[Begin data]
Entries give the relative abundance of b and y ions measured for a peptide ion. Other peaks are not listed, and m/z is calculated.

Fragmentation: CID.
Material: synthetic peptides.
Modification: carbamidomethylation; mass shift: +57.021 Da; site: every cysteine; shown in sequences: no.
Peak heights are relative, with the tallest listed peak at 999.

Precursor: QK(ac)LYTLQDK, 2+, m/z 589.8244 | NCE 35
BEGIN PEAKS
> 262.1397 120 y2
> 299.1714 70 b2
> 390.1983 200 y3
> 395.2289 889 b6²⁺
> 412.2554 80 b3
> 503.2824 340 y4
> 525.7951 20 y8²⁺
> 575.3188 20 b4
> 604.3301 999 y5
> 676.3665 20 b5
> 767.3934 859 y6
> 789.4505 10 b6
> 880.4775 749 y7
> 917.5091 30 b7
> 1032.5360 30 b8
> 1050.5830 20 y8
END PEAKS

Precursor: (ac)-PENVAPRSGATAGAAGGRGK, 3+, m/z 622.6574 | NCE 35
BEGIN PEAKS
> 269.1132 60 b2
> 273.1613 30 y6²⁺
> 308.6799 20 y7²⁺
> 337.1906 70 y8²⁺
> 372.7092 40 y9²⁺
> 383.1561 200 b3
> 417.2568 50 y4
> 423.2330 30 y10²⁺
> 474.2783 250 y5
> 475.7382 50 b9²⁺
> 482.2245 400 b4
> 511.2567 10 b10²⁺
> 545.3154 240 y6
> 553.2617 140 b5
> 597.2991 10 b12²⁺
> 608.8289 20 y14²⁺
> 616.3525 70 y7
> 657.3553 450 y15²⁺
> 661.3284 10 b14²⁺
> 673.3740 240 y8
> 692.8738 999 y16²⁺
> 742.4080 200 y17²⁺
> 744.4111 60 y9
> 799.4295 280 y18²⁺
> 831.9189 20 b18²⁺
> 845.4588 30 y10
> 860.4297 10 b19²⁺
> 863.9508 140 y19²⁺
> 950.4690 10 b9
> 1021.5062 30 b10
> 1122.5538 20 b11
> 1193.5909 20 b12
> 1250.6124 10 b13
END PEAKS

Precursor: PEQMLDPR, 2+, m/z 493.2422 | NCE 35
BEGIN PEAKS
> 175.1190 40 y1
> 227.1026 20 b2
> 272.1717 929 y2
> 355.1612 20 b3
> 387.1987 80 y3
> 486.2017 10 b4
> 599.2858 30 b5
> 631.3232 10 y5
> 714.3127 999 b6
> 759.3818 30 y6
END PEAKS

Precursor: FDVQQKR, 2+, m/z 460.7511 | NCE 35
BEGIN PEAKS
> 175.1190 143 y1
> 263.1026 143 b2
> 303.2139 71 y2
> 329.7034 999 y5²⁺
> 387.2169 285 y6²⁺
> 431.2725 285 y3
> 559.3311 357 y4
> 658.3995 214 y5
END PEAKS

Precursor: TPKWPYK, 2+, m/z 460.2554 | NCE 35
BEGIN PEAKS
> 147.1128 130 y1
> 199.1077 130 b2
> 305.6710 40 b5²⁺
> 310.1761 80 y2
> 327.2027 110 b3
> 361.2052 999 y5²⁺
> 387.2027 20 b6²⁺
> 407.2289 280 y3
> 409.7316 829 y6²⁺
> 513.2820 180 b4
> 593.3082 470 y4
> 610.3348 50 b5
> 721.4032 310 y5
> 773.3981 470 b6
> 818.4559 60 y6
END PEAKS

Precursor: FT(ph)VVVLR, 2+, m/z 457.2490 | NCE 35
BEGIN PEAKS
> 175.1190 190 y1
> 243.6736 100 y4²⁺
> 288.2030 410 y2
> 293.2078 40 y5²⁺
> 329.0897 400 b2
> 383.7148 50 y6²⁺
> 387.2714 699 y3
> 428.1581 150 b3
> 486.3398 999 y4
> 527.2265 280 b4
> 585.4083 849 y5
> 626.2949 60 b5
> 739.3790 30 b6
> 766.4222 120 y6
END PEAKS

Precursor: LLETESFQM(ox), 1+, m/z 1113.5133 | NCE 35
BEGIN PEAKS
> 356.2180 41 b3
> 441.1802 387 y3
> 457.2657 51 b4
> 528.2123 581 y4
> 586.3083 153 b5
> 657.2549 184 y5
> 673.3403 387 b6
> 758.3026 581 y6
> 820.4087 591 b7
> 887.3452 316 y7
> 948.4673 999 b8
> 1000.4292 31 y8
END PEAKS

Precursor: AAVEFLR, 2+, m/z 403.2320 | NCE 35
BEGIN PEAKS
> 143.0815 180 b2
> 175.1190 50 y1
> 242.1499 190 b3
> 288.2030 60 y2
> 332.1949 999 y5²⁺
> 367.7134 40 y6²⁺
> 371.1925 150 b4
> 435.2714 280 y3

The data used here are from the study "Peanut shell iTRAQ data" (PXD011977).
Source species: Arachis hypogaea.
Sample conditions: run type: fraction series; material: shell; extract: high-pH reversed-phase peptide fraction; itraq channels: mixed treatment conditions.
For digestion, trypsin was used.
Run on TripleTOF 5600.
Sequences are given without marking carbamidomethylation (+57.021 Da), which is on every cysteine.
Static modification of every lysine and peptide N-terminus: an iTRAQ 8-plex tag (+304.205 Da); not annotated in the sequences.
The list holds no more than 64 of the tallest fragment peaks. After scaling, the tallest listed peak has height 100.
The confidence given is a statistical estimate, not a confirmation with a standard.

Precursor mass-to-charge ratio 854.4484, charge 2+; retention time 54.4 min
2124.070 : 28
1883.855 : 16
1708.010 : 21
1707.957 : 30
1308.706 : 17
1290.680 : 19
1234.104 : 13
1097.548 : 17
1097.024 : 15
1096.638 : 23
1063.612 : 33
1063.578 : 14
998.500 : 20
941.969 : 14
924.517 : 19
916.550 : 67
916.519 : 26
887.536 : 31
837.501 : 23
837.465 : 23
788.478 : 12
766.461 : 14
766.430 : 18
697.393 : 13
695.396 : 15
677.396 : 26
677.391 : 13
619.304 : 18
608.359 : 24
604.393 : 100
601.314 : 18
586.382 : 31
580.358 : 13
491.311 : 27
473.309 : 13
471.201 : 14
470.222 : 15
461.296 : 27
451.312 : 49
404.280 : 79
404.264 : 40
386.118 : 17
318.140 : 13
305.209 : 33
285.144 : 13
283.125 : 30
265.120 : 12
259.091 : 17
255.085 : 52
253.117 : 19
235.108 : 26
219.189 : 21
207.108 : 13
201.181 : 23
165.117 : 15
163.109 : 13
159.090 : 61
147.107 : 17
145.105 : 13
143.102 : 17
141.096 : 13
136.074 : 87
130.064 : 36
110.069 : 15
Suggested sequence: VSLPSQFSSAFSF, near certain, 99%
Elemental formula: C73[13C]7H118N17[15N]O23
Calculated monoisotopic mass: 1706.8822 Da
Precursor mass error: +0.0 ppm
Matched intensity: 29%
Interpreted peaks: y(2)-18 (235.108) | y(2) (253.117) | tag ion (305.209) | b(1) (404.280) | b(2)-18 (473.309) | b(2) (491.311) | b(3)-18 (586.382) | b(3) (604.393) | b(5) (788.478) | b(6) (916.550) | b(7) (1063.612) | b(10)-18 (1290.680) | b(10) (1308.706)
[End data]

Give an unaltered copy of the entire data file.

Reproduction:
Entries give the relative abundance of b and y ions measured for a peptide ion. Other peaks are not listed, and m/z is calculated.

Fragmentation: CID.
Material: synthetic peptides.
Modification: carbamidomethylation; mass shift: +57.021 Da; site: every cysteine; shown in sequences: no.
Peak heights are relative, with the tallest listed peak at 999.

Precursor: QK(ac)LYTLQDK, 2+, m/z 589.8244 | NCE 35
BEGIN PEAKS
> 262.1397 120 y2
> 299.1714 70 b2
> 390.1983 200 y3
> 395.2289 889 b6²⁺
> 412.2554 80 b3
> 503.2824 340 y4
> 525.7951 20 y8²⁺
> 575.3188 20 b4
> 604.3301 999 y5
> 676.3665 20 b5
> 767.3934 859 y6
> 789.4505 10 b6
> 880.4775 749 y7
> 917.5091 30 b7
> 1032.5360 30 b8
> 1050.5830 20 y8
END PEAKS

Precursor: (ac)-PENVAPRSGATAGAAGGRGK, 3+, m/z 622.6574 | NCE 35
BEGIN PEAKS
> 269.1132 60 b2
> 273.1613 30 y6²⁺
> 308.6799 20 y7²⁺
> 337.1906 70 y8²⁺
> 372.7092 40 y9²⁺
> 383.1561 200 b3
> 417.2568 50 y4
> 423.2330 30 y10²⁺
> 474.2783 250 y5
> 475.7382 50 b9²⁺
> 482.2245 400 b4
> 511.2567 10 b10²⁺
> 545.3154 240 y6
> 553.2617 140 b5
> 597.2991 10 b12²⁺
> 608.8289 20 y14²⁺
> 616.3525 70 y7
> 657.3553 450 y15²⁺
> 661.3284 10 b14²⁺
> 673.3740 240 y8
> 692.8738 999 y16²⁺
> 742.4080 200 y17²⁺
> 744.4111 60 y9
> 799.4295 280 y18²⁺
> 831.9189 20 b18²⁺
> 845.4588 30 y10
> 860.4297 10 b19²⁺
> 863.9508 140 y19²⁺
> 950.4690 10 b9
> 1021.5062 30 b10
> 1122.5538 20 b11
> 1193.5909 20 b12
> 1250.6124 10 b13
END PEAKS

Precursor: PEQMLDPR, 2+, m/z 493.2422 | NCE 35
BEGIN PEAKS
> 175.1190 40 y1
> 227.1026 20 b2
> 272.1717 929 y2
> 355.1612 20 b3
> 387.1987 80 y3
> 486.2017 10 b4
> 599.2858 30 b5
> 631.3232 10 y5
> 714.3127 999 b6
> 759.3818 30 y6
END PEAKS

Precursor: FDVQQKR, 2+, m/z 460.7511 | NCE 35
BEGIN PEAKS
> 175.1190 143 y1
> 263.1026 143 b2
> 303.2139 71 y2
> 329.7034 999 y5²⁺
> 387.2169 285 y6²⁺
> 431.2725 285 y3
> 559.3311 357 y4
> 658.3995 214 y5
END PEAKS

Precursor: TPKWPYK, 2+, m/z 460.2554 | NCE 35
BEGIN PEAKS
> 147.1128 130 y1
> 199.1077 130 b2
> 305.6710 40 b5²⁺
> 310.1761 80 y2
> 327.2027 110 b3
> 361.2052 999 y5²⁺
> 387.2027 20 b6²⁺
> 407.2289 280 y3
> 409.7316 829 y6²⁺
> 513.2820 180 b4
> 593.3082 470 y4
> 610.3348 50 b5
> 721.4032 310 y5
> 773.3981 470 b6
> 818.4559 60 y6
END PEAKS

Precursor: FT(ph)VVVLR, 2+, m/z 457.2490 | NCE 35
BEGIN PEAKS
> 175.1190 190 y1
> 243.6736 100 y4²⁺
> 288.2030 410 y2
> 293.2078 40 y5²⁺
> 329.0897 400 b2
> 383.7148 50 y6²⁺
> 387.2714 699 y3
> 428.1581 150 b3
> 486.3398 999 y4
> 527.2265 280 b4
> 585.4083 849 y5
> 626.2949 60 b5
> 739.3790 30 b6
> 766.4222 120 y6
END PEAKS

Precursor: LLETESFQM(ox), 1+, m/z 1113.5133 | NCE 35
BEGIN PEAKS
> 356.2180 41 b3
> 441.1802 387 y3
> 457.2657 51 b4
> 528.2123 581 y4
> 586.3083 153 b5
> 657.2549 184 y5
> 673.3403 387 b6
> 758.3026 581 y6
> 820.4087 591 b7
> 887.3452 316 y7
> 948.4673 999 b8
> 1000.4292 31 y8
END PEAKS

Precursor: AAVEFLR, 2+, m/z 403.2320 | NCE 35
BEGIN PEAKS
> 143.0815 180 b2
> 175.1190 50 y1
> 242.1499 190 b3
> 288.2030 60 y2
> 332.1949 999 y5²⁺
> 367.7134 40 y6²⁺
> 371.1925 150 b4
> 435.2714 280 y3

The data used here are from the study "Peanut shell iTRAQ data" (PXD011977).
Source species: Arachis hypogaea.
Sample conditions: run type: fraction series; material: shell; extract: high-pH reversed-phase peptide fraction; itraq channels: mixed treatment conditions.
For digestion, trypsin was used.
Run on TripleTOF 5600.
Sequences are given without marking carbamidomethylation (+57.021 Da), which is on every cysteine.
Static modification of every lysine and peptide N-terminus: an iTRAQ 8-plex tag (+304.205 Da); not annotated in the sequences.
The list holds no more than 64 of the tallest fragment peaks. After scaling, the tallest listed peak has height 100.
The confidence given is a statistical estimate, not a confirmation with a standard.

Precursor mass-to-charge ratio 854.4484, charge 2+; retention time 54.4 min
2124.070 : 28
1883.855 : 16
1708.010 : 21
1707.957 : 30
1308.706 : 17
1290.680 : 19
1234.104 : 13
1097.548 : 17
1097.024 : 15
1096.638 : 23
1063.612 : 33
1063.578 : 14
998.500 : 20
941.969 : 14
924.517 : 19
916.550 : 67
916.519 : 26
887.536 : 31
837.501 : 23
837.465 : 23
788.478 : 12
766.461 : 14
766.430 : 18
697.393 : 13
695.396 : 15
677.396 : 26
677.391 : 13
619.304 : 18
608.359 : 24
604.393 : 100
601.314 : 18
586.382 : 31
580.358 : 13
491.311 : 27
473.309 : 13
471.201 : 14
470.222 : 15
461.296 : 27
451.312 : 49
404.280 : 79
404.264 : 40
386.118 : 17
318.140 : 13
305.209 : 33
285.144 : 13
283.125 : 30
265.120 : 12
259.091 : 17
255.085 : 52
253.117 : 19
235.108 : 26
219.189 : 21
207.108 : 13
201.181 : 23
165.117 : 15
163.109 : 13
159.090 : 61
147.107 : 17
145.105 : 13
143.102 : 17
141.096 : 13
136.074 : 87
130.064 : 36
110.069 : 15
Suggested sequence: VSLPSQFSSAFSF, near certain, 99%
Elemental formula: C73[13C]7H118N17[15N]O23
Calculated monoisotopic mass: 1706.8822 Da
Precursor mass error: +0.0 ppm
Matched intensity: 29%
Interpreted peaks: y(2)-18 (235.108) | y(2) (253.117) | tag ion (305.209) | b(1) (404.280) | b(2)-18 (473.309) | b(2) (491.311) | b(3)-18 (586.382) | b(3) (604.393) | b(5) (788.478) | b(6) (916.550) | b(7) (1063.612) | b(10)-18 (1290.680) | b(10) (1308.706)